A Victoria University report offering practical guidance at the local government level for residents experiencing racism was launched today by the Minister for Immigration, Citizenship and Multicultural Affairs, the Hon. Andrew Giles, MP.
The report presents findings and a recommendations’ ‘roadmap’ based on community surveys, focus groups, and extensive community engagement with First Nations, multicultural, and multifaith communities based on the City of Whittlesea in northeast Melbourne, one of Victoria’s most diverse areas.
- nearly 60% of respondents or their families reported experiencing racism in the previous 12 months, especially among women and young people
- about half of those experiencing racism faced it in public places or at work
- more than 80% did not formally report the incident, often because they believed nothing would change or they didn’t know where to report
- the vast majority of those who did report said their motivation was to help raise awareness
- other reasons for reporting were to get psychological support, ensure the incident was recorded, or seek legal assistance
- most respondents believed support services needed to be more culturally senstitive and better known, and more strongly advocate for those who report racism.
The report recommends establishing a community-led anti-racism network tailored to needs of the Whittlesea community that would create more safe spaces for residents to speak out againt racism, raise awareness, and promote culturally-appropriate and locally-accessible reporting pathways and support services.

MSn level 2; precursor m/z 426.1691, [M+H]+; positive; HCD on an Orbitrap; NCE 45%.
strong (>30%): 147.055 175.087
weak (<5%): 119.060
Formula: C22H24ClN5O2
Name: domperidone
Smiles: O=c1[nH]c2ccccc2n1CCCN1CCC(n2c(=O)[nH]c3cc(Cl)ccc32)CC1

These local support services could also assist with referrals to specialised agencies such as the Victorian Equal Opportunity and Human Rights Commission.
It recommended the network be coordinated by a trusted community organisation such as research partner Whittlesea Community Connections, a not-for-profit organisation of volunteers and members that have worked with the Whittlesea community for 50 years.
Second LGA to get 'roadmap'
This is the second local government area where VU researchers – Dr Mario Peucker, Professor Tom Clark, and Ms Holly Claridge – have developed a locally-specific anti-racism roadmap.
In an Australian-first project with the City of Wyndham, they launched a Wyndham Anti-Racism Roadmap in 2021.
The researchers have also worked with the national network, Welcoming Cities, to develop a practical guide to encourage and assist other Australian local government areas to implement similar programs in their areas.
Read the report here: Speaking Out Against Racism: an Anti-Racism Roadmap for Whittlesea.